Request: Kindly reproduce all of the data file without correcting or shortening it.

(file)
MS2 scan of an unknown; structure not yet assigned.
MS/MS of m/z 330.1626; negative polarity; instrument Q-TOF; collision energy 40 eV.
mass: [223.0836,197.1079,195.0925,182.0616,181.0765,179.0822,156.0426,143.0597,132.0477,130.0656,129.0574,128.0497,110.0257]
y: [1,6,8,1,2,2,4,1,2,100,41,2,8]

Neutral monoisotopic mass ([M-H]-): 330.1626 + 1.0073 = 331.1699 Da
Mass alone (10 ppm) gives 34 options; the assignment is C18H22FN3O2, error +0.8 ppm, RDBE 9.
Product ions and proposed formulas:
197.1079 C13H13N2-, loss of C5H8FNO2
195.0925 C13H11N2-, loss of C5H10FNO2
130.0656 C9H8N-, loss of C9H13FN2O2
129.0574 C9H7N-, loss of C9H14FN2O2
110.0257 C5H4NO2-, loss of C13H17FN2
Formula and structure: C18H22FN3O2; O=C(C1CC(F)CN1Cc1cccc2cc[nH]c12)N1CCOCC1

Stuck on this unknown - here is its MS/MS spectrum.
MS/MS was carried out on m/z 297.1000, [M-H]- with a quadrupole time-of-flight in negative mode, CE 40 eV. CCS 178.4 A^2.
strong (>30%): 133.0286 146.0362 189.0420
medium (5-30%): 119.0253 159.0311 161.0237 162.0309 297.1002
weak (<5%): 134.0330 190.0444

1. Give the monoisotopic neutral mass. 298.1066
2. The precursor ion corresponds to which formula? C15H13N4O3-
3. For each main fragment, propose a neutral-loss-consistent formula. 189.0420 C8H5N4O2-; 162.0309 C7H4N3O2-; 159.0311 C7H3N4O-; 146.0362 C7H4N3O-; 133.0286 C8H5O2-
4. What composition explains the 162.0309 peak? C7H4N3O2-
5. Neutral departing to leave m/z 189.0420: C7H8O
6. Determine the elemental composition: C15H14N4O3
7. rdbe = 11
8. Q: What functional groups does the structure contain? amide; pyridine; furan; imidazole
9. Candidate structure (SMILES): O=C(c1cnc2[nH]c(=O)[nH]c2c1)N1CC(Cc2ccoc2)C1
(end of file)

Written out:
MS2 scan of an unknown; structure not yet assigned.
MS/MS of m/z 330.1626; negative polarity; instrument Q-TOF; collision energy 40 eV.
mass: [223.0836,197.1079,195.0925,182.0616,181.0765,179.0822,156.0426,143.0597,132.0477,130.0656,129.0574,128.0497,110.0257]
y: [1,6,8,1,2,2,4,1,2,100,41,2,8]

Neutral monoisotopic mass ([M-H]-): 330.1626 + 1.0073 = 331.1699 Da
Mass alone (10 ppm) gives 34 options; the assignment is C18H22FN3O2, error +0.8 ppm, RDBE 9.
Product ions and proposed formulas:
197.1079 C13H13N2-, loss of C5H8FNO2
195.0925 C13H11N2-, loss of C5H10FNO2
130.0656 C9H8N-, loss of C9H13FN2O2
129.0574 C9H7N-, loss of C9H14FN2O2
110.0257 C5H4NO2-, loss of C13H17FN2
Formula and structure: C18H22FN3O2; O=C(C1CC(F)CN1Cc1cccc2cc[nH]c12)N1CCOCC1

Stuck on this unknown - here is its MS/MS spectrum.
MS/MS was carried out on m/z 297.1000, [M-H]- with a quadrupole time-of-flight in negative mode, CE 40 eV. CCS 178.4 A^2.
strong (>30%): 133.0286 146.0362 189.0420
medium (5-30%): 119.0253 159.0311 161.0237 162.0309 297.1002
weak (<5%): 134.0330 190.0444

1. Give the monoisotopic neutral mass. 298.1066
2. The precursor ion corresponds to which formula? C15H13N4O3-
3. For each main fragment, propose a neutral-loss-consistent formula. 189.0420 C8H5N4O2-; 162.0309 C7H4N3O2-; 159.0311 C7H3N4O-; 146.0362 C7H4N3O-; 133.0286 C8H5O2-
4. What composition explains the 162.0309 peak? C7H4N3O2-
5. Neutral departing to leave m/z 189.0420: C7H8O
6. Determine the elemental composition: C15H14N4O3
7. rdbe = 11
8. Q: What functional groups does the structure contain? amide; pyridine; furan; imidazole
9. Candidate structure (SMILES): O=C(c1cnc2[nH]c(=O)[nH]c2c1)N1CC(Cc2ccoc2)C1